September 12, 2014
“I love helmets!” “I luuuuvvv helmets!”
This 30-second video is a fantastic testimonial for how a helmet can make you happy.
Happy to have worn one, that is.
Preston Majette is a 22-year-old longboarder from Tallahassee, Florida, who has been practicing his craft for a decade.
Recently, at a skating event Majette took a quick spill and fell, first on his butt, and then, with a resounding crack, onto his helmet-covered head. Fragments of his busted sunglasses fly off his head as he hits the ground.
Watch the video:
Yet jumping up, seemingly uninjured, from the packed-dirt track, Majette exclaims, “I love helmets!” and then again, with even more emphasis, “I luuuuvvv helmets!”
Majette’s fantastic fall and recovery is a good example not just of how a helmet can help escape injuries in a sudden upset – whether on a bike, a board, or doing water and snow sports – it also points out a feature that some people fail to realize about their beloved helmets.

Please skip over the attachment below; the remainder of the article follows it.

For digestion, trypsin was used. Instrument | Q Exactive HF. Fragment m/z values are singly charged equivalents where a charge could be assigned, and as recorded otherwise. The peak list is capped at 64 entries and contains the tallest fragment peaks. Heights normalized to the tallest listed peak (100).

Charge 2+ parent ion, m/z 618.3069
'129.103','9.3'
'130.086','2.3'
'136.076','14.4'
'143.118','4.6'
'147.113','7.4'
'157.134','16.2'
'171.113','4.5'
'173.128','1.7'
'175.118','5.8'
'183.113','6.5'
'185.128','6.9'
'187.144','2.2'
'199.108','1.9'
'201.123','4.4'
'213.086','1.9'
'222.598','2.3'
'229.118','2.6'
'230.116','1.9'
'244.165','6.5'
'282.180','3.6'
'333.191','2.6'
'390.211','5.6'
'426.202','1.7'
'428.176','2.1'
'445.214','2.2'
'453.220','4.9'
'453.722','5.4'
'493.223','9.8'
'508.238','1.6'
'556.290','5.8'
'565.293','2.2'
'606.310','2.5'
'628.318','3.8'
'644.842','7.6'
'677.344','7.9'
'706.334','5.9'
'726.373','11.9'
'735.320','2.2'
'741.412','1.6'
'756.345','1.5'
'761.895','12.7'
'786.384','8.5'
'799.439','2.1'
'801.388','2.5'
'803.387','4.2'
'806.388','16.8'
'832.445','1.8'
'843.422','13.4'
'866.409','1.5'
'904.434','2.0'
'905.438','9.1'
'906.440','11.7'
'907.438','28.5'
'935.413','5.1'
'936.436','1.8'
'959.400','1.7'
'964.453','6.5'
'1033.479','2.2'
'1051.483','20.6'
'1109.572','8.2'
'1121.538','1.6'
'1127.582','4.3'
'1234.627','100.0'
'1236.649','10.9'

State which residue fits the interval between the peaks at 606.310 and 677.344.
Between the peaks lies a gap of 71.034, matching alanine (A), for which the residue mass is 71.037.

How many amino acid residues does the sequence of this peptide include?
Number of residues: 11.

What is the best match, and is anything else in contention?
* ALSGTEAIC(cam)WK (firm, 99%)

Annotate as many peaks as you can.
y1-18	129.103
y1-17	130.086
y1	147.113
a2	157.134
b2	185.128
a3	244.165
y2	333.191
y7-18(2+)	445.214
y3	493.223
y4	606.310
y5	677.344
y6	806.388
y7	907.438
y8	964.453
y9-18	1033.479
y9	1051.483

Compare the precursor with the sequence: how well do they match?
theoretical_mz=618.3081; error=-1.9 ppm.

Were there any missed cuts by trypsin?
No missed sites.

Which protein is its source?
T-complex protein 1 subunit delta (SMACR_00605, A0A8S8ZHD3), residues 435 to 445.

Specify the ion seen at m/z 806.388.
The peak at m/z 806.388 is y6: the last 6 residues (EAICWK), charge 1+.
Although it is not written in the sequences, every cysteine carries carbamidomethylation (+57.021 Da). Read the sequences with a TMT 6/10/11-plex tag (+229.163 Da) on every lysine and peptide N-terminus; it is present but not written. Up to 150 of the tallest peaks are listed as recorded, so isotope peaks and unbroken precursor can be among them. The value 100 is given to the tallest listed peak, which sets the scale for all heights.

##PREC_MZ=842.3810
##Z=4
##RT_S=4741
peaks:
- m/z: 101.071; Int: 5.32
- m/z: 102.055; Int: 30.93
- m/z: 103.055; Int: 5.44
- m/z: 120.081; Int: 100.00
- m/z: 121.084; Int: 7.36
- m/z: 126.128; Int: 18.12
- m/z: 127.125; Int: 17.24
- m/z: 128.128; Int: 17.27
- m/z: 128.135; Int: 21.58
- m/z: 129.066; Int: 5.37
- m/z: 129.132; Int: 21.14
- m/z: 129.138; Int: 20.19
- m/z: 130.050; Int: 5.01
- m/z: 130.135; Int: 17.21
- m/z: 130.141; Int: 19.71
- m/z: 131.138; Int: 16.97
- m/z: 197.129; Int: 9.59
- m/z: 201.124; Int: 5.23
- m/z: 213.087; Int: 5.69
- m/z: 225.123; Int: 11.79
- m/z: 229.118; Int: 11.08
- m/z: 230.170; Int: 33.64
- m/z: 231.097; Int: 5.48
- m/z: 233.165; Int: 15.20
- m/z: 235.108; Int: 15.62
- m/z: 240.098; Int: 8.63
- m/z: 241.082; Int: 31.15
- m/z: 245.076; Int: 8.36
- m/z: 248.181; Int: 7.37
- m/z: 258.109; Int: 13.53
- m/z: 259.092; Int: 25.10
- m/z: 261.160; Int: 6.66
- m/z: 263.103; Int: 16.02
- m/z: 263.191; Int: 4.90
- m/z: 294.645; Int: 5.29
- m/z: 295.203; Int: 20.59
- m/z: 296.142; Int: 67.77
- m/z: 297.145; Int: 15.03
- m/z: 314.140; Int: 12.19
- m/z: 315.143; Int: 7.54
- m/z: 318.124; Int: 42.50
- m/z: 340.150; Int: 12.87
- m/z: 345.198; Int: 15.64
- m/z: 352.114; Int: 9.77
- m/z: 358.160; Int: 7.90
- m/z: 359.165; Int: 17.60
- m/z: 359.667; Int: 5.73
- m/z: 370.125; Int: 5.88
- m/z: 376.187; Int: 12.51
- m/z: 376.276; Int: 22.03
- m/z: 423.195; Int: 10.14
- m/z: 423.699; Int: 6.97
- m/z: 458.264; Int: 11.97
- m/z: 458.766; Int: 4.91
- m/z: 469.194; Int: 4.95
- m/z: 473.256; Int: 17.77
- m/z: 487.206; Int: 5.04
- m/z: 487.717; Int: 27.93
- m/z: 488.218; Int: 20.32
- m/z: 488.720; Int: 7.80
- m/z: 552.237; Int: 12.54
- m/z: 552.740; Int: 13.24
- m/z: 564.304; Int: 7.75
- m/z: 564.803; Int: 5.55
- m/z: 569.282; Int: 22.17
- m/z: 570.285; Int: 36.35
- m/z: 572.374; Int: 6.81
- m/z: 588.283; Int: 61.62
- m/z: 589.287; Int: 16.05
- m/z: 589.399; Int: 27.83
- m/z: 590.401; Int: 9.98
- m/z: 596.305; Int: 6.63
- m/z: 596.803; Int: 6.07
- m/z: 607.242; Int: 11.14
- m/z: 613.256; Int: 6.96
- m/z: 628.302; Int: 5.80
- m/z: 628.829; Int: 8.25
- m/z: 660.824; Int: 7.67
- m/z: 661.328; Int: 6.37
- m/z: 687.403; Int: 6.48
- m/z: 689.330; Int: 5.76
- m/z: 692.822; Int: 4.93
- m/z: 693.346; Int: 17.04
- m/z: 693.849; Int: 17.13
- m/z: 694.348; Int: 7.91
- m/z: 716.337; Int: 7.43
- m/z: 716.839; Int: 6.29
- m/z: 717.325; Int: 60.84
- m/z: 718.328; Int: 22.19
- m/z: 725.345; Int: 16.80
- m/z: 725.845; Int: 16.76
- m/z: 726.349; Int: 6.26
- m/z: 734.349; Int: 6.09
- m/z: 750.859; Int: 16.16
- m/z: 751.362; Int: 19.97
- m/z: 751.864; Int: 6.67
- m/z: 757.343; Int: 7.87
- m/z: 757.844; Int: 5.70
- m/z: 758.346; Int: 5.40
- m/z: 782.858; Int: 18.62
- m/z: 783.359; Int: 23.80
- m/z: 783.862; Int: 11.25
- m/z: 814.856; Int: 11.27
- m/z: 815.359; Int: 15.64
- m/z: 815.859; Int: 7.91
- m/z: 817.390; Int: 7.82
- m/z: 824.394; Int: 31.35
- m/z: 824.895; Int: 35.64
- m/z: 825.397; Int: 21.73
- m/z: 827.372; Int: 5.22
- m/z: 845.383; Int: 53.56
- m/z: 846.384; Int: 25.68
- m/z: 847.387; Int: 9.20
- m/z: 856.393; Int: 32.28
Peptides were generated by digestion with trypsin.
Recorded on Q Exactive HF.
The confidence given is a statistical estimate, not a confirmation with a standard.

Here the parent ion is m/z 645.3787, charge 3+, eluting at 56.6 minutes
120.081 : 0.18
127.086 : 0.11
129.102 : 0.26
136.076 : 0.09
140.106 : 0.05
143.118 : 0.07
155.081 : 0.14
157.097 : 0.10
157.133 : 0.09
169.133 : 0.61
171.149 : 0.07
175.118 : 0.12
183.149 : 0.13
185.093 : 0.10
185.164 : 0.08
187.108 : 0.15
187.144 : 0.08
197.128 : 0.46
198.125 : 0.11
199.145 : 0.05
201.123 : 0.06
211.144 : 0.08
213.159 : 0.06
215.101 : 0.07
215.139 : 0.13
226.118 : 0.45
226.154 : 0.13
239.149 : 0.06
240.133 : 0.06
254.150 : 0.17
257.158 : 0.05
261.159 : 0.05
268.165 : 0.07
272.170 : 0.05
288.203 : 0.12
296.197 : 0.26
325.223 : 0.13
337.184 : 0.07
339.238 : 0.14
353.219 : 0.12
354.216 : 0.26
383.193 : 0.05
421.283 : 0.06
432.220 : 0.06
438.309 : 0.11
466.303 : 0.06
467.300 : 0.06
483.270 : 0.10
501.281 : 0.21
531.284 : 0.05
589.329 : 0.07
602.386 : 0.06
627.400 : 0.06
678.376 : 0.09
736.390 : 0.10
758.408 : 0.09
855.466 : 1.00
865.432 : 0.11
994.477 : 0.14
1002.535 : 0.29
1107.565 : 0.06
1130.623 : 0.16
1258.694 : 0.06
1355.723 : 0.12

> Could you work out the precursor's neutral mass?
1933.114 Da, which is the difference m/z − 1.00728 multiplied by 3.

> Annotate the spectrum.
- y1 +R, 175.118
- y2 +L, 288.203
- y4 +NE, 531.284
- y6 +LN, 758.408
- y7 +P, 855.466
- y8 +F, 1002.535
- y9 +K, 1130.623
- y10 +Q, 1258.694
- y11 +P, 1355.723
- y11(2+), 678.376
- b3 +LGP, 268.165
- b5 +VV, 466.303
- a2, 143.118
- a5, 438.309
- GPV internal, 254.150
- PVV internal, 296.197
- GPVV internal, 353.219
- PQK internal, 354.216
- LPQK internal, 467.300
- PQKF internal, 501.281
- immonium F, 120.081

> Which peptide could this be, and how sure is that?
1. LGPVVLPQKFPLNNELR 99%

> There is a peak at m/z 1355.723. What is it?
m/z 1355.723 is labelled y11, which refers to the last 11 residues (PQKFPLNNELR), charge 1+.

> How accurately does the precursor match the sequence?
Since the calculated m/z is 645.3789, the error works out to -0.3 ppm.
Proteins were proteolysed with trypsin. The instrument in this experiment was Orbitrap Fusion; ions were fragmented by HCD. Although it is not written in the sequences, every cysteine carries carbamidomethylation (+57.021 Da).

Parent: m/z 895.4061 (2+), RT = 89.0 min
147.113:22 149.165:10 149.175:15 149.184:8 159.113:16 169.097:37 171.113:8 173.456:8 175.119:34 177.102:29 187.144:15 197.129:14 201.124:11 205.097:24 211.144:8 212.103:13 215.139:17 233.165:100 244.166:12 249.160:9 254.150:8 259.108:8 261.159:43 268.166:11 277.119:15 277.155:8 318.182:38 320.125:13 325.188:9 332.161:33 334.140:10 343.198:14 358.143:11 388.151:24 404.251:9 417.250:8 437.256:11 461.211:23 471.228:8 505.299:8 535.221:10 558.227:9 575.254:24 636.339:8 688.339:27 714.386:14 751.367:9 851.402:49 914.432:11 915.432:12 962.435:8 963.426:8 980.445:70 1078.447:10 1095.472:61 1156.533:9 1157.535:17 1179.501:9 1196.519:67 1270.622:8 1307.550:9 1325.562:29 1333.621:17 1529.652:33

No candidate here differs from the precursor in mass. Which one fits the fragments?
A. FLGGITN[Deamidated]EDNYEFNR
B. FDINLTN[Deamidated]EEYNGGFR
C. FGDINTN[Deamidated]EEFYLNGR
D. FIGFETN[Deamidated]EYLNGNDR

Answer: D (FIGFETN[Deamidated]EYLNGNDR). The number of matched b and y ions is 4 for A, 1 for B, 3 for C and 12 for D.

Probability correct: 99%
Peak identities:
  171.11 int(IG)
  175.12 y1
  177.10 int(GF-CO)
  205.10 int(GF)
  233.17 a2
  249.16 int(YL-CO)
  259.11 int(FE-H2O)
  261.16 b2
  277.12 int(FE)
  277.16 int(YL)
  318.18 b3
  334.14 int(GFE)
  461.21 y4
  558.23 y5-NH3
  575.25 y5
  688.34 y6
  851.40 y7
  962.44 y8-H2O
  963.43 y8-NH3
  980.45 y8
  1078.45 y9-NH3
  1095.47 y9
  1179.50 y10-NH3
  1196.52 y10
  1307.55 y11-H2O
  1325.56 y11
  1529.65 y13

And that is that helmets are, unfortunately, one-crash items.
What we mean is, Majette’s lovable helmet is now lovably kaput –that cracking noise that you hear when his head connects to the dirt is the sound of the expanded polystyrene (EPS) foam in the helmet’s liner doing its job absorbing the energy of the fall.
Generally, once a helmet takes a hard, fast knock like that and the EPS absorbs the blow (sometimes but now always even visually cracking) it’s time to buy a new one. Dents, marks, or crush spots in the foam are sure signs that the integrity of the EPS has been breached.
(More good tips on when to replace a helmet here.)
So while we’re really happy Majette loved his brain enough to love wearing his helmet, it’s time to look for a replacement.
Might we suggest a Gen3 Urban Caution helmet? Looks great, lets people know you are coming and has special crumple zones in the EPS to disperse energy in the event of an impact.